Mad Max 2: The Road Warrior

a53c13372cc8d6fbcc97829b65d226f4.jpgDirector: George Miller. Starring: Mel Gibson, Bruce Spence, Vernon Wells. Australia, 1981. Budget: $2 million. IMDb: 7.6. My rating: 2/4. Post-apocalyptic gory gasoline obsessed car chasing sci-fi.

– I’m just here for the gasoline.
(Max Rockatansky)

There are some things I cannot understand. Premise: I enjoyed “Fury Road”, I love post-apocalyptic themes, I fully comprehend that in 1981 it was ground-breaking (and in 1979 as well), that it was shot for laughable $2 million, it had the cutie Mel Gibson and it was an Australian movie.

But how the hell in a cult film that is widely recognized as one of the best action movies ever made there is so little action and so much talking?


The first action sequence that we see ends at 6th minute and the next one starts at 48th minute. Yes. For roughly 42 minutes there is real action (okay, there was a guy who shot a rabbit and few other people died, but it wasn’t an action sequence).


I’m not even an action cinema addict and do perfectly fine without it, but there should be something else then to substitute it. The chases, action scenes, designs, vehicles, costumes, the overall insanity levels, hundreds of small details are just gorgeous in the Road Warrior – it looks raw, original and powerful. But since there is no plot, no explanation of what happened to the world, and almost no deep dialogues, all these things will barely work, if the there’s little action and the characters spend so much time just talking about where to get the gasoline.


I’m not even sure that it’s worth mentioning everybody’s weird obsession with the gas in this movie since it seems they spend more gas when they use their vehicles to search it. We never know why the gas is so precious, it seems that the gangs use it only to find more gas. But it’s fine. I accept the rules of the game.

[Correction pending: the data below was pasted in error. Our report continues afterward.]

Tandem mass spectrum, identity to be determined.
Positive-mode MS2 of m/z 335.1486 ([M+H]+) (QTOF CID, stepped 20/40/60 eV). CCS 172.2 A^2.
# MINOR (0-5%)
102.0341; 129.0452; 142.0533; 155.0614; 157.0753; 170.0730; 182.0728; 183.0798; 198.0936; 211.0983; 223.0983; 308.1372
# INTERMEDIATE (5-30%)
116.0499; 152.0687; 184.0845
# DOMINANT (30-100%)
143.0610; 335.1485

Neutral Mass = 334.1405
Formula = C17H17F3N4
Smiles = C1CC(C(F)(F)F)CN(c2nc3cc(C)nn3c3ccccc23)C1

What made this movie so big? The car chases and the overall tone. As Celtic Predator from Express Elevator to Hell rightfully noticed, ”the final 20-minute chase sequence in TRW speaks for itself, and laid the foundation for all future vehicular chase sequences in action filmmaking. You take away that chase sequence, and much of the film’s iconic stature decreases.” Add Mel Gibson, who became a star after the first part, which was one of the most profitable movies ever – an impressive box office of roughly $100 million against the $200,000 budget.

The first movie was also the signal and the huge influence for a new era that was coming – “Mad Max” gave green light to all the famous action movies of the 80-s (“Die Hard”, “Rambo” and lots of others). Here‘s a very good insight:

Screenshot_20170629-050910As for “The Road Warror”… Probably the budget constraints very extremely relevant, but… If the first movie grossed that good, why Miller couldn’t invest more in the second part? Well, probably because there was no need to cook the golden goose… ”The Road Warrior” grossed much less, but was still incredibly profitable ($2 million budget and roughly $50 million world box office). The state of the Australian cinema at that time was also not the same as we know it now. The first installment was even dubbed with American accent to facilitate the film for the US audience.